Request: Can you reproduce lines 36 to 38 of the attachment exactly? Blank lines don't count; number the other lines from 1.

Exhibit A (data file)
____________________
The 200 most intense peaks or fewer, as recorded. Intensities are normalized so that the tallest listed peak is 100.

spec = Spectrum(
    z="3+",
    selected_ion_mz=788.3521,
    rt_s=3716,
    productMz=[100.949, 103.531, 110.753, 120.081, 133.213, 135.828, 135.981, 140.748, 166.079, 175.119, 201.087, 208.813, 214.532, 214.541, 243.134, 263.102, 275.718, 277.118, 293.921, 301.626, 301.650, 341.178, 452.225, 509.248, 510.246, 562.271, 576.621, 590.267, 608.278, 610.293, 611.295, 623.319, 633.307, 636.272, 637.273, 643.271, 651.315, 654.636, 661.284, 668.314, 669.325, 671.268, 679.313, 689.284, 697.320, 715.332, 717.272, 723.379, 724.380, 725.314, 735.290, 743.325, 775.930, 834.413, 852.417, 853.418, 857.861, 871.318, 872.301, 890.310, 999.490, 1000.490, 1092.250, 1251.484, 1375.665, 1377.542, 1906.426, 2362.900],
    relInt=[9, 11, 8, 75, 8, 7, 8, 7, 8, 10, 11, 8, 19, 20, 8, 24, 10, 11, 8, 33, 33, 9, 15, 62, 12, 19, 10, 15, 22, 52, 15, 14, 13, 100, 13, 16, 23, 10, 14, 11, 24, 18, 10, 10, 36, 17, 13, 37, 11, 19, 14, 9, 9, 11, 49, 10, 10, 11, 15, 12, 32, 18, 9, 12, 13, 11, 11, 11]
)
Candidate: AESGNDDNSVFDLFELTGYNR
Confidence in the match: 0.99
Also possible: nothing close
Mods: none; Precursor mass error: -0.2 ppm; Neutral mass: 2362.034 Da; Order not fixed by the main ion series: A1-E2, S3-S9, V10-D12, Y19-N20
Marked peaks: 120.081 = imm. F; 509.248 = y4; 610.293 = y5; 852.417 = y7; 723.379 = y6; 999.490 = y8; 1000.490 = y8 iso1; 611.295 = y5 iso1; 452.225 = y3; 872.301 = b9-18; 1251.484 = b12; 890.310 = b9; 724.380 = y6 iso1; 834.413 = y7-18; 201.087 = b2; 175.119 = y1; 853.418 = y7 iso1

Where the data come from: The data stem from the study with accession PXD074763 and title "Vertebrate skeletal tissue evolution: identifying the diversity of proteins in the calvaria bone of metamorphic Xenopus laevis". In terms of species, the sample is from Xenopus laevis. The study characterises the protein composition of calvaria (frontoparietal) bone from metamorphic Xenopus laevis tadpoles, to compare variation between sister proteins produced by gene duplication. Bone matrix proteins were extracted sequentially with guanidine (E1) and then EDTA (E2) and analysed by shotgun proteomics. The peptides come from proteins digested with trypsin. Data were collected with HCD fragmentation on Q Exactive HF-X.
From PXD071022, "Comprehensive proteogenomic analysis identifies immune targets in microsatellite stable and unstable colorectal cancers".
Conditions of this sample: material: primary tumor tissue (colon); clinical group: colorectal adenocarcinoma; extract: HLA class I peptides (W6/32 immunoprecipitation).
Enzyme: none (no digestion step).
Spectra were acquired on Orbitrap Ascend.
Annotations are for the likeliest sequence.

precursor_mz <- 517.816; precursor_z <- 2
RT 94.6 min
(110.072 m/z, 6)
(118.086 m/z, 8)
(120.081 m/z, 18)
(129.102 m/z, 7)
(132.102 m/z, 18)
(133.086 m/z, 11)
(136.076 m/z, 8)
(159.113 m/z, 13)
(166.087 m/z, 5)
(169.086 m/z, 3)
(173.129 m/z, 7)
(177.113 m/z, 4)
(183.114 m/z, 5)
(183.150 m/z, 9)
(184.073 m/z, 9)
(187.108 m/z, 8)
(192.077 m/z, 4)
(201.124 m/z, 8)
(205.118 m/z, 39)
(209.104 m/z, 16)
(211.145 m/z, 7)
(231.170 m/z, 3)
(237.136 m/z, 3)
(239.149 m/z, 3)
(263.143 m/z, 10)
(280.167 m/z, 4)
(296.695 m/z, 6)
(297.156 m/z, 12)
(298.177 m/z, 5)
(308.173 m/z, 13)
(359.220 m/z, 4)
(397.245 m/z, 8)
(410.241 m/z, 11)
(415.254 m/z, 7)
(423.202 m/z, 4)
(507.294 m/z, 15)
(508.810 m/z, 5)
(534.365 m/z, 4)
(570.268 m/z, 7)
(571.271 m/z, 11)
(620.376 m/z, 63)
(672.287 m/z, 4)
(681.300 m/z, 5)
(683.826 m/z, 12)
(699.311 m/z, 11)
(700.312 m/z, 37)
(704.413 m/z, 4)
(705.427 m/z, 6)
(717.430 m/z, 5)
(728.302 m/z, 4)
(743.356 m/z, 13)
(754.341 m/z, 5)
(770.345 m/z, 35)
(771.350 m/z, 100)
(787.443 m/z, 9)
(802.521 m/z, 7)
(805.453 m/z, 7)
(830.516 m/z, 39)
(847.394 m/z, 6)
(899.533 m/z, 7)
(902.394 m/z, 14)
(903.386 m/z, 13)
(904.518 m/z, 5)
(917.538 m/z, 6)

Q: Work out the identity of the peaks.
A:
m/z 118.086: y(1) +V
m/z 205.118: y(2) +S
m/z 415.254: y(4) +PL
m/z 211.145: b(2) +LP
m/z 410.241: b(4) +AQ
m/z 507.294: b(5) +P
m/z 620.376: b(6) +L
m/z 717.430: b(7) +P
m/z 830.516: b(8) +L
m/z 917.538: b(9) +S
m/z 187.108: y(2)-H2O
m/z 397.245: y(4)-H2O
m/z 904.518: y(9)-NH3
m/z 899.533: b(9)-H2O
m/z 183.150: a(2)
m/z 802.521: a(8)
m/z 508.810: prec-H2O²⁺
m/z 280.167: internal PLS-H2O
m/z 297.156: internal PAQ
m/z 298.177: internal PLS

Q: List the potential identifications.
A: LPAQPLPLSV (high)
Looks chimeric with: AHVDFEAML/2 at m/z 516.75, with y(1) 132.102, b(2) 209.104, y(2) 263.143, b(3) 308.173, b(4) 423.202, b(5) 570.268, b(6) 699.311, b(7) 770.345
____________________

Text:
(184.073 m/z, 9)
(187.108 m/z, 8)
(192.077 m/z, 4)